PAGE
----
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Word Travels - Getting Lost in the Desert by Robin Esrock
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Getting Lost in the Desert
by Robin Esrock / Published January 29 2010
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An excerpt from Robin's blog on moderngonzo.com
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Valley of the MoonThere was a lot on my mind that day, sandboarding down the steep, sandy dunes of Death Valley. I was thinking about the differences between traveling now as opposed to ten years ago, before the conveniences of digital cameras, iPods and internet terminals in the middle of the Atacama desert. The Atacama was also on my mind, literally, as I roly-poly’d my way down the dune after taking another wonderful wipeout sandboarding. On my mind, in my mouth, up my crack…the desert here is truly all encompassing.

San Pedro proved a relaxing, albeit dusty outpost to gather myself after the breathtaking three day drive from Bolivia. Quiet, save for music pouring out the dozen or so cafe-restaurants, the desert here is amongst the driest places on earth, the stars like the twinkle in the eye of an evil villain about to unveil his latest weapon. It had taken me the better part of a day to update my website, as high speed internet had yet to penetrate this part of the world, (although the same cannot be said for buses of German tourists). Walking down the Caracoles main drag for the hundredth time I spontaneously decided to rent a bike and ride to the Valley of the Moon. The guy at the shop gave me a hand drawn map, assuring me that it would be no problem to ride the 16kms or so into the desert this late in the afternoon. At least I think he was assuring me, as he spoke no English. No sooner was I a few kilometers into the Atacama than the front tire deflated, the sun cranked up the thermo and my small bottle of water seemed vastly inadequate for the undertaking. Nevertheless, the landscape was as flat as a bottle of opened Sprite out the fridge, and the hugeness of the desert drew me further. By the time I reached the Valley of the Moon, I was well proud of myself, expecting to round a corner and find a massive view for my Pentax to pucker. Instead, the road kept going, deeper and deeper, with alarmingly little traffic and steep downhills to gee-whiz myself further into trouble. Finally I dismounted and climbed over the crunchy sand to the top of a rocky hill, better to gauge my surroundings. It was here that the silence of this dead world deafened me; where scant a shrub would dare to grow. This is the desert of death, a sentiment shared by the Spanish who slaughtered thousands of Incas on a hill nearby. My tongue could have sanded down a tree into a coffee table, so I meditated (ie prayed) for the energy to somehow pedal my way home. Fortunately I caught a glimpse of another bike struggling in my direction, its rider obviously in the same predicament.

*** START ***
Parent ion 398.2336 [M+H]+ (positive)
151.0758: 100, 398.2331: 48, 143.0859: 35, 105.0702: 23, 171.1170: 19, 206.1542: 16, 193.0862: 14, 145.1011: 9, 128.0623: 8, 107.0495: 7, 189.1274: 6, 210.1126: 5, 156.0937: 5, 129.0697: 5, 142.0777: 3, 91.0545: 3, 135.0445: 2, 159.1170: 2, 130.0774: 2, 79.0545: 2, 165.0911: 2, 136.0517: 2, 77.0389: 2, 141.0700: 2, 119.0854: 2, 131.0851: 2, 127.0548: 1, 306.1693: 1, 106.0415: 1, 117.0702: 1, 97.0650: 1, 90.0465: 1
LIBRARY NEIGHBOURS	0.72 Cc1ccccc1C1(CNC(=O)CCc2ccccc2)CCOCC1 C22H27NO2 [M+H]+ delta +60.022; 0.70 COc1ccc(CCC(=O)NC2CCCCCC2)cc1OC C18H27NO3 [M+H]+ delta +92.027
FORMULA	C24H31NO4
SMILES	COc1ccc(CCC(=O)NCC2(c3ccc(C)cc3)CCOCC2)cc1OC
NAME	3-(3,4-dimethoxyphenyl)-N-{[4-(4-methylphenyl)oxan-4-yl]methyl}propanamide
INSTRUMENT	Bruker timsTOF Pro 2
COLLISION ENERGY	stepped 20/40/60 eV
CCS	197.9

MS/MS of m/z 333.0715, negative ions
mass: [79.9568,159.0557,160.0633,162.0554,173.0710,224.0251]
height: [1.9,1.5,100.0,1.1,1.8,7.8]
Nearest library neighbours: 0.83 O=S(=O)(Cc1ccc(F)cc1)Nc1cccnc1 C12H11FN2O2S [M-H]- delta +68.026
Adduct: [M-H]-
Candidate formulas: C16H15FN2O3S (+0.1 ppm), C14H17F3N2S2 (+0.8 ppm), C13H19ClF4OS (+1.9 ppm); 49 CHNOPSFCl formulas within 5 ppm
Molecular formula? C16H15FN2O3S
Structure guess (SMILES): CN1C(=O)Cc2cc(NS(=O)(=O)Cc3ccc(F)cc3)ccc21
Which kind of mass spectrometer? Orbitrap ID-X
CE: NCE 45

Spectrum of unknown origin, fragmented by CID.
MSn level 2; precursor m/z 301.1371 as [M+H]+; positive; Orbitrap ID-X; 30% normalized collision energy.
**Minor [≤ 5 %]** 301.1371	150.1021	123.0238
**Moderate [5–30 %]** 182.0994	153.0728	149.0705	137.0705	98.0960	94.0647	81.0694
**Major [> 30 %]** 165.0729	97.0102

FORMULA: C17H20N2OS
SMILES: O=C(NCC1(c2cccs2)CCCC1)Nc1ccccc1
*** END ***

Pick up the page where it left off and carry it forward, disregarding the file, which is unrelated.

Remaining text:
The rider turned out to be Ken from Japan, a smashing chap with a toothy grin, and the relief of finding someone to share the suffering overwhelmed us both. “I don’t know what we’re supposed to see out here,”said Ken, as we puffed and pedaled our way towards the town.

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